“Our aim clearly would be to improve on last year and last year we played finals.”
The club takes heart from the fact no senior players were lost and the additions they made complement their precociously talented midfield.
That bullishness is not limited to their on-field prospects but beyond with the club announcing this week they had recorded their sixth consecutive profit just one week after revealing they had sold their gaming assets, although they will continue to draw rent on the Peninsula Club in Dromana.
Bains said selling the gaming assets was more important to the club than the revenue they provided because it ensured all the club’s activities were aligned to the community programs they run in the west through their Community Foundation, focusing on diversity, youth leadership, men’s and women’s health and social inclusion.
“We could not have done this three or four years ago,” Bains said.
Now the club is looking to build beyond that, aiming to reach 50,000 members for the first time and continuing their ambitious development of Whitten Oval, which will turn it into a community and sporting hub for the western region.
Convincing governments to contribute to such proposals is increasingly competitive but the Bulldogs are confident their community programs stack up positively in comparison to other AFL clubs.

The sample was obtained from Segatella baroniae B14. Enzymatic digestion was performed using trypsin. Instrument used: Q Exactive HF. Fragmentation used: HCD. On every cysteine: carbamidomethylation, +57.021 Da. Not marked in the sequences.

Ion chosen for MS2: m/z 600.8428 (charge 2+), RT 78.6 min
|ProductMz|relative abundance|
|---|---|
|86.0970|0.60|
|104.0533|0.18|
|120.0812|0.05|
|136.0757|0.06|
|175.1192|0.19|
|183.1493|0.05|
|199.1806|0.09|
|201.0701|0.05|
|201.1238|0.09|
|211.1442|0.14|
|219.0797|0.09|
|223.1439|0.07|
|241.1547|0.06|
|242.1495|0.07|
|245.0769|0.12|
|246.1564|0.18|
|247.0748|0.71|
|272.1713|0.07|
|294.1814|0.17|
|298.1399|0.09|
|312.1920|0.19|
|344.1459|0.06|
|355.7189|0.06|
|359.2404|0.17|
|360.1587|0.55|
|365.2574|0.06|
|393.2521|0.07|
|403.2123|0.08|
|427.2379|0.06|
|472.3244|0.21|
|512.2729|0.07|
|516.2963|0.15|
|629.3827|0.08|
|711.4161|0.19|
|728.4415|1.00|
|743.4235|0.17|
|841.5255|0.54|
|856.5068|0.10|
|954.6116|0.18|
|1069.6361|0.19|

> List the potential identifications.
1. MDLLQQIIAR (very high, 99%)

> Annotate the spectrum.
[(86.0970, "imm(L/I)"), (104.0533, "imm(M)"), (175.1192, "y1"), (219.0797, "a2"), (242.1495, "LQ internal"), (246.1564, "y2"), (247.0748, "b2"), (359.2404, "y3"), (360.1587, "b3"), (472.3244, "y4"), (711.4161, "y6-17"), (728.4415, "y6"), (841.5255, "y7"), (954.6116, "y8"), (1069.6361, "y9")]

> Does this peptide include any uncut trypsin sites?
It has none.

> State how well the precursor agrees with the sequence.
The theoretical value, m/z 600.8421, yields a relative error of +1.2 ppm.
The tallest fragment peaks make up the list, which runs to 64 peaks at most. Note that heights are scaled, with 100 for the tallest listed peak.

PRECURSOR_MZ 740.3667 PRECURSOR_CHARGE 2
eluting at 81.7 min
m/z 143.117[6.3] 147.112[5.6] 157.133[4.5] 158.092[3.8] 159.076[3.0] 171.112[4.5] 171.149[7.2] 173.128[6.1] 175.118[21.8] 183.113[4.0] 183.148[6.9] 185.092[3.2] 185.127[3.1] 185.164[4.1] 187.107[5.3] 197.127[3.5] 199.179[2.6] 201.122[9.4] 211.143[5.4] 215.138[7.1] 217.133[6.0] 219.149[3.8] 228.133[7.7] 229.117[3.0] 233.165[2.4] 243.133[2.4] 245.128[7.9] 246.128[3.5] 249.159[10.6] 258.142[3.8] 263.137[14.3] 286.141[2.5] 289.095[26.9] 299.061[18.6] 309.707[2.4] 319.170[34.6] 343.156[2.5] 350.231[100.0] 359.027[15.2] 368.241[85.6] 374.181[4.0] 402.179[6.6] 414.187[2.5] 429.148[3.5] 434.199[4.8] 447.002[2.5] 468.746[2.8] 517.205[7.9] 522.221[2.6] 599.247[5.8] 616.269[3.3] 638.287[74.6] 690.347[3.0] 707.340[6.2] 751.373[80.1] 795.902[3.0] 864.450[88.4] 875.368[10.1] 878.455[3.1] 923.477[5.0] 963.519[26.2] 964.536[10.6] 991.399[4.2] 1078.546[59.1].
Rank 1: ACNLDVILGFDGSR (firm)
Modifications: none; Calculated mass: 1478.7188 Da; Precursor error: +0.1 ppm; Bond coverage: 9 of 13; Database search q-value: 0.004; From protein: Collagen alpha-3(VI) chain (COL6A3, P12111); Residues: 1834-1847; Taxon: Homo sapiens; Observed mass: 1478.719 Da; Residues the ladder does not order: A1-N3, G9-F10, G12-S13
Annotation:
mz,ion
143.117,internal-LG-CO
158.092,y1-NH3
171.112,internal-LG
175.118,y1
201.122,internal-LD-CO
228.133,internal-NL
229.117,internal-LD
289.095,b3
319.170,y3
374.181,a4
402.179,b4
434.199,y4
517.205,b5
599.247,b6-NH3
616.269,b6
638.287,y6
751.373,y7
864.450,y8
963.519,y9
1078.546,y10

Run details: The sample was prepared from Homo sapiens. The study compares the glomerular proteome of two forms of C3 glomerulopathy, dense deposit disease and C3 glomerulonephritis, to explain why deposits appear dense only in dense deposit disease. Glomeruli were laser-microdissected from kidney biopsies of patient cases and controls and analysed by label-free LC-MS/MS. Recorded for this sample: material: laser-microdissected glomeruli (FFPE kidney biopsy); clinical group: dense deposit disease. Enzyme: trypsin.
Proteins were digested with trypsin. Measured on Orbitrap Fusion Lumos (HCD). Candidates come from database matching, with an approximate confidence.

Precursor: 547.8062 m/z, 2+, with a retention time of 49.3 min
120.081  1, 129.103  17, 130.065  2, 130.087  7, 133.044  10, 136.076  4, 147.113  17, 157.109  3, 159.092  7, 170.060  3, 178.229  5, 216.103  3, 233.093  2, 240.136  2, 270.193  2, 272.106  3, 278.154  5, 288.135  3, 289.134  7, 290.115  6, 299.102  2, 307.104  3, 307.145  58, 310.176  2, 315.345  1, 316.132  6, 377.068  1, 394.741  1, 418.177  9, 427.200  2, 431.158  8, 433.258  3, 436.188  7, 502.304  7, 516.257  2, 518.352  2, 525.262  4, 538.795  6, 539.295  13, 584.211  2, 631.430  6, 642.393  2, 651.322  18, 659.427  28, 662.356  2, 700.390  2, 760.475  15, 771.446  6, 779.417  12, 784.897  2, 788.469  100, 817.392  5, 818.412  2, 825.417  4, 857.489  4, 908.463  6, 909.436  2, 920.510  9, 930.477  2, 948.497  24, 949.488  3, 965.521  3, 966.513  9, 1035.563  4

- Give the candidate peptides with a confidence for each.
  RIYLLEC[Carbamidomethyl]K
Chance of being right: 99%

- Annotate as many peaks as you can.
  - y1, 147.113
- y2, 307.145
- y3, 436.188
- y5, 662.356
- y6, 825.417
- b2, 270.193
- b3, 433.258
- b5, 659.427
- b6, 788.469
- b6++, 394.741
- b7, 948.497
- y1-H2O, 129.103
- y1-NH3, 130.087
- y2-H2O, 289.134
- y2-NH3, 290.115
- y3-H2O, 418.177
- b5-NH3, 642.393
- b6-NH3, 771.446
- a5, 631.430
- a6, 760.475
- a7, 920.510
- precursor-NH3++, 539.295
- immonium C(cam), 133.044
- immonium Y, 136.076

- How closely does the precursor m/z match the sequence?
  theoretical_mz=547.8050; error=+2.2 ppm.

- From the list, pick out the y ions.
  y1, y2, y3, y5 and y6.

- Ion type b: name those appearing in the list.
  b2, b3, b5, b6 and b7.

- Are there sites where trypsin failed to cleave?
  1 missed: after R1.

Bains said the club has traditionally underplayed their work in the community but the sense of what is possible has shifted in recent years since the club added an AFL and AFLW premiership to the trophy cabinet.
Motioning with his hand, Bains makes the point that the Western Bulldogs are elevating their goals in relation to what is possible now that the club is stable and competitive.
“We need to start thinking of ourselves as [up] here, not here, so when we are thinking about what we do next we are actually thinking about up here and that is an ongoing challenge,” Bains said.
The Bulldogs also have one of the most highly rated prospects in next year’s draft Jamarra Ugle-Hagan tied to their club via their Next Generation Academy and have retained their first-round pick for next season.
Peter Ryan is a sports reporter with The Age covering AFL, horse racing and other sports.